Bakker Sliedrecht claims first in generator protection for dual fuel ships
Netherlands-based electrical specialist, Bakker Sliedrecht has claimed it is the first to develop a generator protection system for dual-fuel vessels which operate with a dynamic positioning system (DP) 2 and 3. The company has said in an announcement that the system has been successfully tested by classification society DNV GL.
The Common Diesel Generator (CDG) protection system Bakker Sliedrecht has developed will be deployed for the first time on an offshore heavy lift vessel, which is currently under construction. The ship is equipped with a power plant of four generators of 10MW each, which run on both diesel and LNG. Generator protection is essential to prevent a blackout or failure in the power plant, causing the ship to lose its position during operations.
Vessels that operate in DP 2 or 3 mode have to maintain their position at all times, even in case of failures or malfunctions in the fuel system, a diesel, a generator, the switchboard, or the control system. To prevent such malfunctions power plants are usually divided into stand-alone units. However, this makes generators run inefficient which is undesirable cost- and environmentally wise which is why ships prefer to operate with generators in parallel operation.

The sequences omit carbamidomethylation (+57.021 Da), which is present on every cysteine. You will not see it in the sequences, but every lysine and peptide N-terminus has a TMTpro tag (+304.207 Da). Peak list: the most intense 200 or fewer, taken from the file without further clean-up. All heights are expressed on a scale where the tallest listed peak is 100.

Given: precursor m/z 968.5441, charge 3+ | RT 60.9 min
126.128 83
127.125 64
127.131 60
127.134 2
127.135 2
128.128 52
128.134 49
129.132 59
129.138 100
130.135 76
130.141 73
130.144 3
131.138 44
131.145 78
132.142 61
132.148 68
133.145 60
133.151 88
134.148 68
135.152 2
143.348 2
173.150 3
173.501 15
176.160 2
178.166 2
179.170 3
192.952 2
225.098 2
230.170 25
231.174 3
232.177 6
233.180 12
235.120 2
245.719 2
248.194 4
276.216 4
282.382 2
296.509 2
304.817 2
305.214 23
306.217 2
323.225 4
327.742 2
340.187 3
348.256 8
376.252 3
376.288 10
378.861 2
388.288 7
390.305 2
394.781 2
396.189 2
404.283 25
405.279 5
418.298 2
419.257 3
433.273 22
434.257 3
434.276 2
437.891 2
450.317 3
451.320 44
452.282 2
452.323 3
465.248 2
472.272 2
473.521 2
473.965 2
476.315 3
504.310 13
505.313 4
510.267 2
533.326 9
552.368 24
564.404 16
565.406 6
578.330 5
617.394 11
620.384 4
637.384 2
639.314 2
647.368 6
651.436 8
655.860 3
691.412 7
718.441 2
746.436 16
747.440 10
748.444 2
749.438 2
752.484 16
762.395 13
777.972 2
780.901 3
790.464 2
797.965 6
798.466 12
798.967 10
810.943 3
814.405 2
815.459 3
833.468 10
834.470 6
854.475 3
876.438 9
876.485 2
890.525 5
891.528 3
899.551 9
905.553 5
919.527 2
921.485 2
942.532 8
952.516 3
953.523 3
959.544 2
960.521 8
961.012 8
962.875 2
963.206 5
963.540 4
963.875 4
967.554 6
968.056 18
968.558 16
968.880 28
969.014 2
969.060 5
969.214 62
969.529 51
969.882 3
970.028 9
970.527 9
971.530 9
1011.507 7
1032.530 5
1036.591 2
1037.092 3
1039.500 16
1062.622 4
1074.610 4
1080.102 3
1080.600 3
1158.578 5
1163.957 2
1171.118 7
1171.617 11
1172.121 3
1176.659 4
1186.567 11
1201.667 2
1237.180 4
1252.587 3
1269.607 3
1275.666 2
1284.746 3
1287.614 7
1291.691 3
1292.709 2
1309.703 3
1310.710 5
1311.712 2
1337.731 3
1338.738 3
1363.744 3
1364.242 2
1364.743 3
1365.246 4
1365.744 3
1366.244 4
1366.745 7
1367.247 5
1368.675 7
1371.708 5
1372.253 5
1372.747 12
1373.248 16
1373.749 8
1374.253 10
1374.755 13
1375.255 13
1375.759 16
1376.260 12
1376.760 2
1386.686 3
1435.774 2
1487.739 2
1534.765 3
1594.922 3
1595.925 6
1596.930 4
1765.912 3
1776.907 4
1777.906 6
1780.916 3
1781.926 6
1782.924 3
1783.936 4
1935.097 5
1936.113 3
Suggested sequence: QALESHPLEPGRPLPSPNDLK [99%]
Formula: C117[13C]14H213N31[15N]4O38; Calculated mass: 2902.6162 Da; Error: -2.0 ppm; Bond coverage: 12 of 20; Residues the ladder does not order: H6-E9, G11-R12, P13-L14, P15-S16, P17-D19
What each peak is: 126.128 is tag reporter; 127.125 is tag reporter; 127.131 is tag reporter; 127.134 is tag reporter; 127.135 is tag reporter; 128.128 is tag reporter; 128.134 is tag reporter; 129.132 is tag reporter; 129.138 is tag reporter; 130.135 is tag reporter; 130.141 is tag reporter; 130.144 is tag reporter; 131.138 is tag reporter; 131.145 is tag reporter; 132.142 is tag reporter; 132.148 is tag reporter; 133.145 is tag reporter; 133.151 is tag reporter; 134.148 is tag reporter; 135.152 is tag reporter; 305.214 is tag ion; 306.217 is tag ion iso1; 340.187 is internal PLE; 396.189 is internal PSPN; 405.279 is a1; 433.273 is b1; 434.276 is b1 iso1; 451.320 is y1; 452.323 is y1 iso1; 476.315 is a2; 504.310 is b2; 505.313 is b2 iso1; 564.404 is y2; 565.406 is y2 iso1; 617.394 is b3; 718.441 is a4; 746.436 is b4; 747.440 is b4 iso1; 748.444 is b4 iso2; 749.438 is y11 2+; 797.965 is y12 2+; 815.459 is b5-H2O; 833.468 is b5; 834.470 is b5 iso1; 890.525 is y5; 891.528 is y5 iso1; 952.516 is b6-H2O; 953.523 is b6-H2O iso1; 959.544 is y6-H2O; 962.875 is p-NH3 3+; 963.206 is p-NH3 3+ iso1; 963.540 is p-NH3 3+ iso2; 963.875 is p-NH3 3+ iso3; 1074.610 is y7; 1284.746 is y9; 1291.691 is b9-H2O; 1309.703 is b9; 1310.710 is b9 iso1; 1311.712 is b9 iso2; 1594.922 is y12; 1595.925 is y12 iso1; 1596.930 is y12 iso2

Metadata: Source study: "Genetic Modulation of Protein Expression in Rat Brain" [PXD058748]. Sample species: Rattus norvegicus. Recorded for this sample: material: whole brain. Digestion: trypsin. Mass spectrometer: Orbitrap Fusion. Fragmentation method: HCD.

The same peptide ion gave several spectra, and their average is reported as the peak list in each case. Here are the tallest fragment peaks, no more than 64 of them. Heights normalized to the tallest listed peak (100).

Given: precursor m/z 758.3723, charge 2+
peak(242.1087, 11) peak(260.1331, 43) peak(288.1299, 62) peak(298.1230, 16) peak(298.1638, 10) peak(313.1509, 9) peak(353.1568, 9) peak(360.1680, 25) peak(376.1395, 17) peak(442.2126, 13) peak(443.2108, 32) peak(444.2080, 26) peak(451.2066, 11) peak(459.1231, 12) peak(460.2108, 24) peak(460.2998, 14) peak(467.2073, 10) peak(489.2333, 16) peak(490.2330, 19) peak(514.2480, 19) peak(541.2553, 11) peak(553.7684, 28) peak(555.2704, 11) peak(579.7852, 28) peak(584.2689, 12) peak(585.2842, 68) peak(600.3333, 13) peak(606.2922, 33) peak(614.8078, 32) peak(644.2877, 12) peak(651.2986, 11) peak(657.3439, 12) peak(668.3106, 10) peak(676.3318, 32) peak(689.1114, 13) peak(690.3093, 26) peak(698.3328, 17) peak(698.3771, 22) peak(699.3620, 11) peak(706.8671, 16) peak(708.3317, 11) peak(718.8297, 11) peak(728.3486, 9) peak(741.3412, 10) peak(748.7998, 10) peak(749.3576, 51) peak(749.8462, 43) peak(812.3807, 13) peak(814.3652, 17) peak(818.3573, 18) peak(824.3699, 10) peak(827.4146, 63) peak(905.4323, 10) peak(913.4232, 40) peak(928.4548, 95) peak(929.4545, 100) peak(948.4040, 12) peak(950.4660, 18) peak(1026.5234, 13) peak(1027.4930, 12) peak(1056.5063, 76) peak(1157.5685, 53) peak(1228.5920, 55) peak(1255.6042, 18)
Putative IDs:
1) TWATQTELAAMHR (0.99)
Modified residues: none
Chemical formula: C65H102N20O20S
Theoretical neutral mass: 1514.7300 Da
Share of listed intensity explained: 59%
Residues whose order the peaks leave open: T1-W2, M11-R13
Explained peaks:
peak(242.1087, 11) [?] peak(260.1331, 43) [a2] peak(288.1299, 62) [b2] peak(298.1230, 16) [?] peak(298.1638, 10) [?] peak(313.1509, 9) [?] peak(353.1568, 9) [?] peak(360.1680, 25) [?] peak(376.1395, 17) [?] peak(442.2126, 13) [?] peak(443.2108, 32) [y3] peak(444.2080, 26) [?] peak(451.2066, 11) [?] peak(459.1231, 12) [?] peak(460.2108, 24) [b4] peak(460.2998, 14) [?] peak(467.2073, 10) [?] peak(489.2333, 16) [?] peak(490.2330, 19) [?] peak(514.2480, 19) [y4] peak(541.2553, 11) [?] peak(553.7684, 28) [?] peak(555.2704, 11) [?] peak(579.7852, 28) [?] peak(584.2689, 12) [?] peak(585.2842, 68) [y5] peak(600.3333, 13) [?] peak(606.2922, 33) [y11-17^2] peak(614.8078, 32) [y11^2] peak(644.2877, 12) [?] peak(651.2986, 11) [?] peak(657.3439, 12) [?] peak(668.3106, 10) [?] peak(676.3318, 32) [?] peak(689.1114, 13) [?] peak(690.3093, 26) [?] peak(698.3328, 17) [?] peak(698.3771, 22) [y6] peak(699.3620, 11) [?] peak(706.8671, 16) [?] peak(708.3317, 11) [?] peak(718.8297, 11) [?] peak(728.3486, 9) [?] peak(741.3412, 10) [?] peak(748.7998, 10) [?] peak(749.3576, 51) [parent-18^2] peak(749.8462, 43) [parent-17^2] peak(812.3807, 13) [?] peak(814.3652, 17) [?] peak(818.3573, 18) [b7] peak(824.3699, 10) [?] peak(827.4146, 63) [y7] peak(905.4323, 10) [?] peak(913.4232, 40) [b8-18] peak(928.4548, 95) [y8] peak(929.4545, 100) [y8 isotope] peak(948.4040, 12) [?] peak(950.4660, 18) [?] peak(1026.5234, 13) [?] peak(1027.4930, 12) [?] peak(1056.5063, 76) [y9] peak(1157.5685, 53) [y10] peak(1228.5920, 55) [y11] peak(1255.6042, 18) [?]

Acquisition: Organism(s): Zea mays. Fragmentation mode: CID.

To prevent these from interfering with each other, a generator safety system is necessary. Bakker Sliedrecht’s CDG-protection system uses software to detect and disable an ‘unhealthy’ generator before it can affect the ‘healthy’ generators, making the entire power plant unstable. For power plants equipped with dual fuel generators, this is extra complex because duel fuel engines behave differently than diesel engines and can unexpectedly switch from gas to diesel. Without generator protection, a complex DP vessel will therefore not receive a certificate to operate in DP2 or DP3 closed bus mode.
Two years ago Bakker Sliedrecht started further development of its own CDG protection system for complex work vessels. The system is now developed sufficiently for it to be deployed in the heavy lift vessel. During the last months, it has been extensively tested in a test set-up of four generators. The system had been tested against the requirements as formulated in the DNV GL Rules: ‘RP-D102 closed bus-ties’ with underlying rules ‘Part 4: Ch8 Electrical installations & Ch9 Control and monitoring systems’. The system has passed these tests with flying colours even under dual fuel conditions.
According to the classification society, the heavy lift vessel will be the first dual fuel DP2 ship to be classified with a generator protection system. “So you can say that we are ground-breaking. Our technology will prevent the ship from getting out of position,” said Paul Bracké, technology manager of Bakker Sliedrecht. “That requires not only the first dual fuel generator protection system, but also a good power management and zone security system, including an experienced operator. Bakker Sliedrecht was able to combine all the required knowledge and has therefore achieved a world-class result.”